Memory, Part 5: What works?
The school environment requires students to memorize more information than they'll ever have to as adults. From multiplication tables to state capitals to historical dates to the formula for the area of a circle, students find themselves required to remember an increasing amount of information as they progress to high school and post-secondary settings. While there's also an increasing role for critical thinking and (hopefully) creativity, facts, concepts and formulas still have to be learned. Parents also play an important role in helping their kids learn how to remember the material being taught at school. My son was having trouble remembering whether the "a" or the "u" came first when spelling "because." He really enjoyed my suggestion: "Bunnies Eat Carrots And Usually See Everything." He aced his spelling test and later taught his brother the same trick. But if a Google search for "mnemonic strategies" yields 1.5 million hits, how can students and their parents know which techniques are likely to be most helpful? In the February 2008 issue of Learning Disabilities Research & Practice, Wolgemuth, Cobb, and Alwell examined the effectiveness of mnemonic training for high school students with learning disabilities, developmental delays, emotional disturbances, and behavioural difficulties. After analyzing 20 studies with a total of 669 participants, they found three interventions that resulted in substantial improvements in students' memory performance, measured by improvements in their recall of historical information, science vocabulary, state capitals, vocabulary words, map locations, mineral hardness, or dinosaur facts.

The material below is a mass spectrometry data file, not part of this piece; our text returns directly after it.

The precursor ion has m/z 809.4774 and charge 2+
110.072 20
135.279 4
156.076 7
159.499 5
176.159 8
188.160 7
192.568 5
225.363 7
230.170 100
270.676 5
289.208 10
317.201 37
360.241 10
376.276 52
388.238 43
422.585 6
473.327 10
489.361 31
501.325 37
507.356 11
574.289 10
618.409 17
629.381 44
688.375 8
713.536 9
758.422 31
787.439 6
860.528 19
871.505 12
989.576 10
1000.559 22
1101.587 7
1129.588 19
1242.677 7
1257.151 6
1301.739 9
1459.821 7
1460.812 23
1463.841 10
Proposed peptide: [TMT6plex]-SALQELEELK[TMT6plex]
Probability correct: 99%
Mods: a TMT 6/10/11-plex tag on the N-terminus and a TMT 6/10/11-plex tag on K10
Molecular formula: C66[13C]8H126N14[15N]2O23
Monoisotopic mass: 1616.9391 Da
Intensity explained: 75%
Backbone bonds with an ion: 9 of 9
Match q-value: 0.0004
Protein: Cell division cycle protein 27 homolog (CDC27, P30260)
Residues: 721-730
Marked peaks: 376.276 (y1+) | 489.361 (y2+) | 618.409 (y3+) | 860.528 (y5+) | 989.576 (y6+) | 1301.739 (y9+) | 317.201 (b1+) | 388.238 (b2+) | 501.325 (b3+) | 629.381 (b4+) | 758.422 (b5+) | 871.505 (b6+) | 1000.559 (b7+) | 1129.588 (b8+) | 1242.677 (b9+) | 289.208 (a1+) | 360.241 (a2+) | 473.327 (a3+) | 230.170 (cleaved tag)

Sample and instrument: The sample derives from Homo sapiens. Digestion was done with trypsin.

The keyword method required students (and often the researchers) to use their imaginations to link a new word to an already-known word in two ways: by finding a word that sounds similar to the new word and creating a mental image of the two words together. Here's an example from About Memory:
... the Spanish 'carta' sounds like the English cart ... 'carta' means letter, so you could visualize a letter inside a cart.
The pegword method is meant to support recall of ordered lists; it involves thinking of words that rhyme with numbers (e.g., 1 is a bun, 2 is a shoe, etc.). Students must first learn the rhyming list, and then they can imagine the rhyming object combined with the list item to be remembered; if George Washington was the first name on a list, you would imagine him holding a bun. The keyword and pegword methods can be combined to help students recall new vocabulary in a particular order. Although Wogemuth and her colleagues found this technique to be helpful for high school students, About Memory noted that it may be less beneficial for senior citizens.
The final method that was found to be effective was "reconstructive elaboration." These reconstructions involved the development of vivid images depicting abstract information to be recalled, in an effort to make it more concrete. One of the studies examining this strategy required students to learn information about World War I. The researchers wanted students to remember that soldiers in the trenches were more likely to die from disease than enemy fire; however, the pictures and illustrations in the textbook showed the soldiers but not their living conditions. Students who imagined the soldiers surrounded by rats (an image that reminded them of disease) were more likely to recall the information later.
Have you or your kids tried the keyword, pegword, or other memory strategies? We'd love to hear what worked best for you!
You can read the Learning Disabilities Research & Practice study here.
Note: Posts on Family Anatomy are for education only. If you need to talk to someone about family or mental health issues, you can get a referral from your family doctor.